Fri, Aug 26, 2011 - Page 6 News List

Rebels look for knockout punch

HOT SPOTS:Although most of the Libyan capital, Tripoli, are in rebel hands, some Qaddafi loyalists are still putting up a fierce fight in small pockets of resistance


A rebel steps on a poster of Libya’s deposed leader Muammar Qaddafi yesterday at the Rixos Hotel in the capital, Tripoli.


Hardened fighters streamed into Tripoli yesterday as Libya’s rebels sought to deliver a knockout punch to Muammar Qaddafi’s remaining forces and to flush out the strongman, dead or alive.

Leading the army of reinforcements were seasoned combatants from the city of Misrata, whose fellow fighters spearheaded the weekend assault that saw the Libyan capital swiftly overrun and Qaddafi’s Bab al-Aziziya compound captured by Tuesday.

Rebel commanders said that while they control most of Tripoli, hot spots remain where sniper fire, rocket explosions and heavy weaponry make life dangerous.

The rebels are also hellbent on finding Qaddafi, so they can proclaim final victory.

Rebel leaders say they want to put Qaddafi on trial in Libya even though he also faces charges of crimes against humanity along with his son Seif al-Islam and spymaster Abdullah al-Senussi at the International Criminal Court.

The rebel National Transitional Council (NTC) on Wednesday offered a US$1.7 million reward for the capture of the elusive strongman, dead or alive.

NTC chief Mustafa Abdel Jalil also offered amnesty to “members of [Qaddafi’s] close circle who kill him or capture him.”

The 69-year-old Qaddafi has not been seen in public for weeks and despite losing control of the oil-rich North African country he ruled with an iron fist for 42 years is still managing to broadcast messages urging Libyans to drive out the “rats” — as he disparagingly calls the rebels.

Meanwhile, diplomatic efforts were launched at the UN and in Qatar by backers of the insurgents to secure the unlocking of billions of dollars of Libyan assets for the rebels.

Washington for its part said Libya’s stockpile of weapons of mass destruction had been secured and that it was confident the NTC could set up governing structures after overrunning Tripoli.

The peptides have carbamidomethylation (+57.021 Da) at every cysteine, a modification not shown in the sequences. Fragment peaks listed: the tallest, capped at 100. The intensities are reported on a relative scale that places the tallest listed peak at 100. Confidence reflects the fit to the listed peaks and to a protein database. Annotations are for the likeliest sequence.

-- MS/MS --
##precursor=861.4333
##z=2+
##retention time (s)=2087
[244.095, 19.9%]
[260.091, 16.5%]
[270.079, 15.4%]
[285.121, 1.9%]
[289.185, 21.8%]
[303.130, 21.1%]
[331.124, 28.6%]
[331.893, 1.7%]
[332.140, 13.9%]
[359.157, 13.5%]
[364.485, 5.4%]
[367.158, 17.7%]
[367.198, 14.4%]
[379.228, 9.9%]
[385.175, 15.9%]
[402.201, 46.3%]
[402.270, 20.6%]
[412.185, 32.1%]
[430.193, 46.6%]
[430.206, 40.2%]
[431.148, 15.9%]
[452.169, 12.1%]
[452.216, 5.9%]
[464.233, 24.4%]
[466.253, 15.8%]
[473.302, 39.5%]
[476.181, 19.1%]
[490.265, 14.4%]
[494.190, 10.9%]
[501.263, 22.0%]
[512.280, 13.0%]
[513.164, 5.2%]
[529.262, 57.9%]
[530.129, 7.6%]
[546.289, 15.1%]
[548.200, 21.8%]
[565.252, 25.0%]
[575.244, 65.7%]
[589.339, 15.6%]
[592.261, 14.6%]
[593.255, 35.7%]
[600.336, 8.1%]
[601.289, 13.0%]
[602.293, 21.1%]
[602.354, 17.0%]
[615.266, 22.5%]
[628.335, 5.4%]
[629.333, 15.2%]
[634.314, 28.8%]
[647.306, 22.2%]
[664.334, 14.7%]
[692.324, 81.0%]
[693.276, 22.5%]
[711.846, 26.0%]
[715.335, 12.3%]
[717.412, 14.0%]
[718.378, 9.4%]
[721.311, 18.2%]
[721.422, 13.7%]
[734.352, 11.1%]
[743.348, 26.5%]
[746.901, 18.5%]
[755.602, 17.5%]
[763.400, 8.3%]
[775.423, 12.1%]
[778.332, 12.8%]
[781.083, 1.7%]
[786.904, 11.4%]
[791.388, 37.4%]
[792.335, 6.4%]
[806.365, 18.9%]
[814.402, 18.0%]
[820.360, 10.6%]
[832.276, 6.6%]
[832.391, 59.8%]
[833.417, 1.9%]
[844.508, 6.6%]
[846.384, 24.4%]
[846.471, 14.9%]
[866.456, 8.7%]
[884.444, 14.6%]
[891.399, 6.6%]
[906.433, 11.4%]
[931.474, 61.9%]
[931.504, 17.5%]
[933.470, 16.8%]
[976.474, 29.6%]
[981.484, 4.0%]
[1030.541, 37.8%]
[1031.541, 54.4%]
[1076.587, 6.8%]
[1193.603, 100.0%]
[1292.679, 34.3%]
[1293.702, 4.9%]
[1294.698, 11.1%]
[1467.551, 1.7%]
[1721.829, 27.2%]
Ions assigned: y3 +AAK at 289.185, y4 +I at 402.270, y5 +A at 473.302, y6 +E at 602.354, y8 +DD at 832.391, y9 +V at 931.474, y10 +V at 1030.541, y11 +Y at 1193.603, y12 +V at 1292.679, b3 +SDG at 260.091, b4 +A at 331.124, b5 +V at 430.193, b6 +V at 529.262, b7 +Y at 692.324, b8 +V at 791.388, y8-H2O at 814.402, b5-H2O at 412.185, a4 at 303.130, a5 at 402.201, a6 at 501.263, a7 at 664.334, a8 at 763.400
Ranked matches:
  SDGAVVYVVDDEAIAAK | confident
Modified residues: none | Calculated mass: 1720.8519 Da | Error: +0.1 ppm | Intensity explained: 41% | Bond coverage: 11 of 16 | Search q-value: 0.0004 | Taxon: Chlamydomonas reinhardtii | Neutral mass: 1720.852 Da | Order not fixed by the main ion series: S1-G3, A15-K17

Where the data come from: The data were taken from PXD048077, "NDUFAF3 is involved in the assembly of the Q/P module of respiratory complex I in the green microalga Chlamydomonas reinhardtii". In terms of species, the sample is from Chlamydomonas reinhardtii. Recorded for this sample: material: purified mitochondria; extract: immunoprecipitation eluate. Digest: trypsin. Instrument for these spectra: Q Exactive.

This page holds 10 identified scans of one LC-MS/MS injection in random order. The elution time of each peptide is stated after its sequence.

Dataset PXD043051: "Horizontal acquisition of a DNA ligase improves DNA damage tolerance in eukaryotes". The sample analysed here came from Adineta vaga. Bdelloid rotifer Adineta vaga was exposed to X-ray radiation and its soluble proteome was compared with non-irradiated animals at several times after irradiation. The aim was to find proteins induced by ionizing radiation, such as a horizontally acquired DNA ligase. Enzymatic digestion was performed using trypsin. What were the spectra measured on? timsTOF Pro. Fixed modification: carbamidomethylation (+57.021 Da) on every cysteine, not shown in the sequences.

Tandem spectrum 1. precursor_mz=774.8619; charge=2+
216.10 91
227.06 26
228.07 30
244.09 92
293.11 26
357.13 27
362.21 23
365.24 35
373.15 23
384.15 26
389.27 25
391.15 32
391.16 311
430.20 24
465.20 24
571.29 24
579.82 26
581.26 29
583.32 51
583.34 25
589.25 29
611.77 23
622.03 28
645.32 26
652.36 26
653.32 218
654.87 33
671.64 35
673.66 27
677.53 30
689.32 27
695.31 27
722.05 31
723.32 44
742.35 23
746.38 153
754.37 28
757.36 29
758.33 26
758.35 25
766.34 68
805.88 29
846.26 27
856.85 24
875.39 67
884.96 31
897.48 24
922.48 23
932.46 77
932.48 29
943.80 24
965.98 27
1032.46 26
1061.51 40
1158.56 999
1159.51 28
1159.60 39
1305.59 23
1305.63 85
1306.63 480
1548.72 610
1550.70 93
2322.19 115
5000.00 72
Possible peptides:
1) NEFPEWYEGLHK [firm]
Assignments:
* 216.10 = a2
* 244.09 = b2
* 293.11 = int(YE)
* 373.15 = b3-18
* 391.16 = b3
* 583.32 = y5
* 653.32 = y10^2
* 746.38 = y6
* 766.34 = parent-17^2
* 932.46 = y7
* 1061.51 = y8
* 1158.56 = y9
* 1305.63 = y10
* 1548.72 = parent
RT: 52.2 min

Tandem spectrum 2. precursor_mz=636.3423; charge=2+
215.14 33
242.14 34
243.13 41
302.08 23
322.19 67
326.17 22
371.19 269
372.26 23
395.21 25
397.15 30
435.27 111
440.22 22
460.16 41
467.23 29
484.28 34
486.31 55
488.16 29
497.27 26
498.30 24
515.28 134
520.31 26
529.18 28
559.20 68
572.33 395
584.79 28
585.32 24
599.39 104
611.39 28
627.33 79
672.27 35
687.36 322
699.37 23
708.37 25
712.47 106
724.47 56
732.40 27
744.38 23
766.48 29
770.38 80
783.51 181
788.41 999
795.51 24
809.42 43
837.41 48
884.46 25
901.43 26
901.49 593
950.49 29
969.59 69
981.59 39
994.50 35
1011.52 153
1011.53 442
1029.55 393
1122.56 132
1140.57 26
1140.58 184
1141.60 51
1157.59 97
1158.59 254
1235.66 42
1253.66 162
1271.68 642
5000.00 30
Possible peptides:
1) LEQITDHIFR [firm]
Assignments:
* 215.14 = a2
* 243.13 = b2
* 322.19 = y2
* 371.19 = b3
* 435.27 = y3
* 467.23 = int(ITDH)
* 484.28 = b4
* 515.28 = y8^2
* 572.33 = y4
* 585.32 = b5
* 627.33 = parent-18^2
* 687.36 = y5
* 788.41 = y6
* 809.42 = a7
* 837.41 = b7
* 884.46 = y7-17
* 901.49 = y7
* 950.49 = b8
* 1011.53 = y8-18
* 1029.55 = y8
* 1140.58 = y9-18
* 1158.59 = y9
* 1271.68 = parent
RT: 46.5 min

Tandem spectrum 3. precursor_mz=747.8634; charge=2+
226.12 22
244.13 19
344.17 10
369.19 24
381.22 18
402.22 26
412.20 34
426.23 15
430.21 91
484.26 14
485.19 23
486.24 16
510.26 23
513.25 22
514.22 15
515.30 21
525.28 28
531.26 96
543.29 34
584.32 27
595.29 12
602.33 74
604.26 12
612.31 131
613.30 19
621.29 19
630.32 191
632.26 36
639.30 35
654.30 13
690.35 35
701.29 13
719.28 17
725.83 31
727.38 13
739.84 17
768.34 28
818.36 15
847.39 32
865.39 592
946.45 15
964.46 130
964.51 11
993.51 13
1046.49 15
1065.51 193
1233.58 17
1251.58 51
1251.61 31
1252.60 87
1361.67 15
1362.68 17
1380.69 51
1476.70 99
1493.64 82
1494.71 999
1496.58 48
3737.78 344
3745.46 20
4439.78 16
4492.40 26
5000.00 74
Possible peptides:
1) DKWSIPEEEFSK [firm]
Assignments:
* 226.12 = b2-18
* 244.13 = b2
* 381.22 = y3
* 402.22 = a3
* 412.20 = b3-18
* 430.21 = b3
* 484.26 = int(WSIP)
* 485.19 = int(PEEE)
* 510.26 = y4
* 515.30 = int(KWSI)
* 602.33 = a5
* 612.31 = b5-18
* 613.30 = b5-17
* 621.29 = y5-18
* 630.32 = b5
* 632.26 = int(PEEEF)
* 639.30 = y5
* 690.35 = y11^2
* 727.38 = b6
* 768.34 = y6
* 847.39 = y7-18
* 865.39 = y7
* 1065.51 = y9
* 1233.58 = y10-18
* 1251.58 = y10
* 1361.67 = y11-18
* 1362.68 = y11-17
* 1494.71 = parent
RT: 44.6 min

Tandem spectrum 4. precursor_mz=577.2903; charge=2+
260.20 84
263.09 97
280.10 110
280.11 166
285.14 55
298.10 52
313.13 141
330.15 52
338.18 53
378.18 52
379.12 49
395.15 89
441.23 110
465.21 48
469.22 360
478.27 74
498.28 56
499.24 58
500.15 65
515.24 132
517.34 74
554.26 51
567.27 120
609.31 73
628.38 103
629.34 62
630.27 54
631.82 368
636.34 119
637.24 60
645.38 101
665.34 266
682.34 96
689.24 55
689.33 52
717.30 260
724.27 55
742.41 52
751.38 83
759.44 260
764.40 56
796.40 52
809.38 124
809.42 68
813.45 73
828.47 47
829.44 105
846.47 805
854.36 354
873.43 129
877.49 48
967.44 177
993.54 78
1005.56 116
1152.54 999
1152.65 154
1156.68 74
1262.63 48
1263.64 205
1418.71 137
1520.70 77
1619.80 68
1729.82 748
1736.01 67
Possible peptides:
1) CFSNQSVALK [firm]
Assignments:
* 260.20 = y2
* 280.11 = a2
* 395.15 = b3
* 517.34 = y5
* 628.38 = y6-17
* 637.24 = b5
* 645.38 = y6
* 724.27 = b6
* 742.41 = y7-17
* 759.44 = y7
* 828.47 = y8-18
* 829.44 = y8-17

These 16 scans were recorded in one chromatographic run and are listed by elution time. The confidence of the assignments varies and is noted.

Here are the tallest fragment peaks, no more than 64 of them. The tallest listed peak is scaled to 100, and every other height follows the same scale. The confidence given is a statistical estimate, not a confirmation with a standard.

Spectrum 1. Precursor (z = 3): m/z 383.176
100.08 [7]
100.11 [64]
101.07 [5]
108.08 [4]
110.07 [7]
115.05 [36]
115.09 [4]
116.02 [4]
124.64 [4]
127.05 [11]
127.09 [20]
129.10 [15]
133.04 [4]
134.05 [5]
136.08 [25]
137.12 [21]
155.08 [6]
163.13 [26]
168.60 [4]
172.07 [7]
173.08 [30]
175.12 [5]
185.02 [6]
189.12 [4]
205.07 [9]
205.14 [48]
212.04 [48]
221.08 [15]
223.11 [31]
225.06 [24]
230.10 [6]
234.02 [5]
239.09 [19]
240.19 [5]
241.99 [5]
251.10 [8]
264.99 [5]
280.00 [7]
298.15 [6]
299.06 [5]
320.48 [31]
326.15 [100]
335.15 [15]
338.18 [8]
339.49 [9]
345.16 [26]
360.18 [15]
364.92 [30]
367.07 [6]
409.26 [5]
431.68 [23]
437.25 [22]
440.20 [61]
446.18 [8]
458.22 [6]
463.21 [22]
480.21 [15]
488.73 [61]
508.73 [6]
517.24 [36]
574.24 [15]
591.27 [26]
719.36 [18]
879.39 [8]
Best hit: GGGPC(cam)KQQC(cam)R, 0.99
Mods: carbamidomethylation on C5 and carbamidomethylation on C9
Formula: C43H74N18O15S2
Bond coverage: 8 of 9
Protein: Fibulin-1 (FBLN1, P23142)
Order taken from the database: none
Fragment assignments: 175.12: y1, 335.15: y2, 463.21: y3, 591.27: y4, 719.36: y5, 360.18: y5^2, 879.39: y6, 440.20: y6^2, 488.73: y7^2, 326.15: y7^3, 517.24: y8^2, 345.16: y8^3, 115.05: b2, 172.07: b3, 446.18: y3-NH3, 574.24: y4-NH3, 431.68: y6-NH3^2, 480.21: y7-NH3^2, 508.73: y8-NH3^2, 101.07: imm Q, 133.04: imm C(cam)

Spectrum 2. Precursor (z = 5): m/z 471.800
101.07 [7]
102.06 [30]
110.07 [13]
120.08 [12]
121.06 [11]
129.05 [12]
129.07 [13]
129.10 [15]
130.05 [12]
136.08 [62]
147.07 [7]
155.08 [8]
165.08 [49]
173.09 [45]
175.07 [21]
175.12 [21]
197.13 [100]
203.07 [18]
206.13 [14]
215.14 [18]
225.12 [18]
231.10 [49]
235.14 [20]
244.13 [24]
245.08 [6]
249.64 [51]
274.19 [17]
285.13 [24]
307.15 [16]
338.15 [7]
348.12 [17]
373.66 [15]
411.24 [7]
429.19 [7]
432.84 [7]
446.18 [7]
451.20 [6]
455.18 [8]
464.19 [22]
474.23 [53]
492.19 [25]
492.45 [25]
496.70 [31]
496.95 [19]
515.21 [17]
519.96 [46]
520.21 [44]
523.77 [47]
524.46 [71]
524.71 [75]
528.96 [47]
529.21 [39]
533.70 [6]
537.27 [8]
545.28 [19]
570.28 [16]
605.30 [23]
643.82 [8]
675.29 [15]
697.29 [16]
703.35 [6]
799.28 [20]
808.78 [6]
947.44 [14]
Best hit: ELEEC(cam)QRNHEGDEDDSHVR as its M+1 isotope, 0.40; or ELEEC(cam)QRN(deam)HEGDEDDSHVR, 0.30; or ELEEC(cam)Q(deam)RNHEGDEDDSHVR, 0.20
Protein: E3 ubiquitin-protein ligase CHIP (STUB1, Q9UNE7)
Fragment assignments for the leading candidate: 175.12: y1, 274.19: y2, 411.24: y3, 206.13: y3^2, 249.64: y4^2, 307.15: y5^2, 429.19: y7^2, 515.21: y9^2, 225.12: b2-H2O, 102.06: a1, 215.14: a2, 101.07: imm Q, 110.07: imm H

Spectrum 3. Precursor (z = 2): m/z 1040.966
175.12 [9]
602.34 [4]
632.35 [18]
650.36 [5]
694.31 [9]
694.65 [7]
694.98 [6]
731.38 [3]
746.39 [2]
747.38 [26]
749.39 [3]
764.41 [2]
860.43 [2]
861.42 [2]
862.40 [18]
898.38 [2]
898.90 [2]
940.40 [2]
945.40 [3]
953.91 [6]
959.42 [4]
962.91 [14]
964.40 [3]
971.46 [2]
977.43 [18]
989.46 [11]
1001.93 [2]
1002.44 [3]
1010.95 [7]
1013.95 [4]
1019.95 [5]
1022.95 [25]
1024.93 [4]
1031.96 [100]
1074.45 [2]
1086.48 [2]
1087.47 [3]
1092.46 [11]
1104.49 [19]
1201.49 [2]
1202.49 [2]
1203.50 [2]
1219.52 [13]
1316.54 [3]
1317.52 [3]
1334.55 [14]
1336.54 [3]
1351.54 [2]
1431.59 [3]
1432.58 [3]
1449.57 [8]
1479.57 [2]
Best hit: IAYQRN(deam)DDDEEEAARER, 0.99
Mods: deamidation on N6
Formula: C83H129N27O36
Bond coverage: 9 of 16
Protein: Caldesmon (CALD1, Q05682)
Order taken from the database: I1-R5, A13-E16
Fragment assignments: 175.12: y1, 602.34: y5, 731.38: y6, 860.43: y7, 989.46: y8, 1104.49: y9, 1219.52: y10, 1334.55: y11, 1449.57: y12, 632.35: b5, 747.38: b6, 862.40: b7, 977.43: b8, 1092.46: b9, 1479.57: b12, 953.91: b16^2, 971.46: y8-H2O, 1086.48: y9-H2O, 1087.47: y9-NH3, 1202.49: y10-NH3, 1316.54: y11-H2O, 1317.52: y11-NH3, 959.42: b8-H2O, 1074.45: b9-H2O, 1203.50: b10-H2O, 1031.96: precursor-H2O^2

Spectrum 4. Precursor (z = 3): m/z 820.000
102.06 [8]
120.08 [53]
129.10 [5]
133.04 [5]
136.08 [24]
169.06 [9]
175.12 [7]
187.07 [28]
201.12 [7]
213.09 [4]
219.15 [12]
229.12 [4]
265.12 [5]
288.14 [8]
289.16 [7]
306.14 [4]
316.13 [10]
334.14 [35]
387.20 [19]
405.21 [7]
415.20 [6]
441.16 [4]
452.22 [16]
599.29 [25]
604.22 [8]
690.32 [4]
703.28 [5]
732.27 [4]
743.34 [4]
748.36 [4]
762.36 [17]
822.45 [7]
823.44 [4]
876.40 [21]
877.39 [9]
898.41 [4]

A group of mostly foreign journalists who had been confined to Tripoli’s Rixos Hotel by pro-Qaddafi hardliners were freed, but other loyalists kidnapped four Italian journalists near the capital, and two French journalists were wounded by stray gunfire at the compound but were recovering.

A rebel military spokesman told al-Jazeera television that “Libyan territory is 90 to 95 percent under the control of the rebellion.”

In Tripoli’s Souk al-Jumaa, the arrival of at least 60 Misrata rebels on Wednesday sparked joy among residents.

They were joined by rebels from as far west as the Nafusa mountains and as far east as Benghazi, as field commanders vowed to bring the capital under full rebel control.

Fighting is concentrated along the perimeters of Bab al-Aziziya and the neighboring Abu Slim district, where Qaddafi reportedly released, armed and paid former prisoners to fight for his regime.

On Wednesday, thick smoke hung over the Bab al-Aziziya complex, where the two sides fought with light arms, heavy machine guns, rocket propelled grenades and mortars.

Other pro-Qaddafi troops fired heavy Grad rockets in a bid to regain control of Tripoli’s airport from a small group of rebels holding on.

But rebels said Qaddafi forces were pounding insurgents holding the center of Zuwarah, west of Tripoli, adding that they needed reinforcements to help them lift the siege.

Rebels advancing towards Qaddafi’s birthplace of Sirte were also blocked on Wednesday in the town of Bin Jawad as loyalists kept up stiff resistance.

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